the accuracy of such data given these were single dose studies.9
Therefore, due to pravastatin's profile for use of both influx and efflux
transporters and cyclosporine's ability to inhibit many of those same
transporters, the significant increase in pravastatin concentrations is likely
multifactorial. This means that cyclosporine decreases the efflux of
pravastatin back into the GI lumen via its inhibition of the intestinal efflux
pumps (MRP2 and P-gp) located on the apical (luminal) surfaces of the
enterocyte.9 This results in a greater amount of pravastatin entering
into circulation. In addition, pravastatin is not undergoing as much
hepatic uptake, or elimination, because of cyclosporine's inhibition of hepatic
influx and efflux transporters used by pravastatin.9 Therefore,
cyclosporine significantly increases pravastatin concentrations at several
locations in the body.
- Bilchick KC, Henrikson CA, Skojec D et al. Treatment of
hyperlipidemia in cardiac transplant recipients. Am Heart J
- Ojo AO. Cardiovascualr complications after renal transplantation and their prevention. Transplantation 2006;82:603-11.
B, Cosio FG, Beto J et al. Clinical practice guidelines for managing
dyslipidemias in kidney transplant patients: a report from the Managing
Dyslipidemias in Chronic Kidney Disease Work Group of the National
Kidney Foundation Kidney Disease Outcomes Quality Initiative. Am J
Transplant 2004;4(Suppl 7):13-53.
- Cyclosporine (Gengraf) product package insert. Abbott Laboratories. Abbott Park, Ill. June 2004.
- Cyclosporine (Neoral) product package insert. Novartis Pharmaceuticals Corp. East Hanover, NJ. August 2005.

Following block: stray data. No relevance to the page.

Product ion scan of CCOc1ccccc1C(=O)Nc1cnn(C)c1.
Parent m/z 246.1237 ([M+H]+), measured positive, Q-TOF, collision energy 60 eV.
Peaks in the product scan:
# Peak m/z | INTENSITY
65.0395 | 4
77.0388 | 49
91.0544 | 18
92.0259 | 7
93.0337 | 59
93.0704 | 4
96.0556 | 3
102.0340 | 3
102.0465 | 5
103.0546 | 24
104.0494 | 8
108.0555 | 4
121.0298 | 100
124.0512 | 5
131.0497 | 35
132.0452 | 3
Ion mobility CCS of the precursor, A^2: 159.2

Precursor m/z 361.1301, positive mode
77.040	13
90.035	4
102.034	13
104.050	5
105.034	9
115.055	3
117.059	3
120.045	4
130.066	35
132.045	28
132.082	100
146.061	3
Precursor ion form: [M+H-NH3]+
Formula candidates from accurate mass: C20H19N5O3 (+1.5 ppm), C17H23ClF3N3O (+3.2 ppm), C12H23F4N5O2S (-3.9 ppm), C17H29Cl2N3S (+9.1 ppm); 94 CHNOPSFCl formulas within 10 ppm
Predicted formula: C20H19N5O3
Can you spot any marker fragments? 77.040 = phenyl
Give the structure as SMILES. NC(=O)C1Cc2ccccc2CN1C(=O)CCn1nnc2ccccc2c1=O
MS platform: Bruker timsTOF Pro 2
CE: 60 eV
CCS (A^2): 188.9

- Pravastatin (Pravachol) product package insert. Bristol-Myers Squibb Co. Princeton, NJ. August 2005.
PJ, Niemi M, Backman JT. Drug interactions with lipid-lowering drugs:
mechanisms and clinical relevance. Clin Pharmacol Ther
MB, Iacona I, Campana C et al. Altered disposition of pravastatin
following concomitant drug therapy with cyclosporine A in transplant
recipients. Transplant Proc 1993;25:2732-4.
M, Neuvonen PJ, Neuvonen M et al. Pharmacokinetics and
pharmacodynamics of pravastatin in pediatric and adolescent cardiac
transplant recipients on a regimen of triple immunosuppression. Clin
Pharmacol Ther 2004;75:101-9.
JW, Siekmeier R, Merz M et al. Pharmacokinetics of pravastatin in
heart-transplant patients taking cyclosporin A. In J Clin Pharmacol
- Cohen DE, Anania FA, Chalasani N. As assessment of statin safety by hepatologists. Am J Cardiol 2006;97:77C-81C.
- Thompson PD, Clarkson PM, Rosenson RS. As assessment of statin safety by muscle experts. Am J Cardiol 2006;97:69C-76C.
- Omar MA, Wilson JP. FDA adverse event reports on statin-associated rhabdomyolysis. Ann Pharmacother 2002;36:288-95.
- Aryton A, Morgan P. Role of transport proteins in drug absorption, distribution and excretion. Xenobiotica 2001;31:469-97.
Y, Sugiyama Y. Pharmacokinetic and pharmacodynamic alterations of
3-hydroxy-3-methylglutaryl coenzyme A (HMG-CoA) reductase inhibitors:
drug-drug interactions and interindividual differences in transporter
and metabolic enzyme functions. Pharmacol Ther 2006;112:71-105.
S, Maeda K, Kondo C et al. Identification of the hepatic efflux
transporters of organic anions using double-transfected Madin-Darby
canine kidney II cells expressing human organic anion-transporting
polypeptide 1B1 (OATP1B1)/multidrug resistance-associated protein 2,
OATP1B1/multidrug resistance 1, and OATP1B1/breast cancer resistance
protein. J Pharmacol Exp Ther 2005;314:1059-67.
M, Akiyama S, Nishigaki R et al. Uptake is the rate-limiting step in
the overall hepatic elimination of pravastatin at steady-state in rats.
Pharm Res 1996;13:1559-64.
US, Scarborough GA. Direct demonstration of high affinity interactions
of immunosuppressant drugs with the drug binding site of the human
P-glycoprotein. Mol Pharmacol 1994;45:773-6.
Y, Itoh T, Sato H et al. Inhibition of transporter-mediated hepatic
uptake as a mechanism for drug-drug interaction between cerivastatin and
cyclosporin A. J Pharmacol Exp Ther 2003;304:610-6.
M, Maeda K, Shitara Y et al. Drug-drug interactions between
pitavastatin and various drugs via OATP1B1. Drug Metab Dispos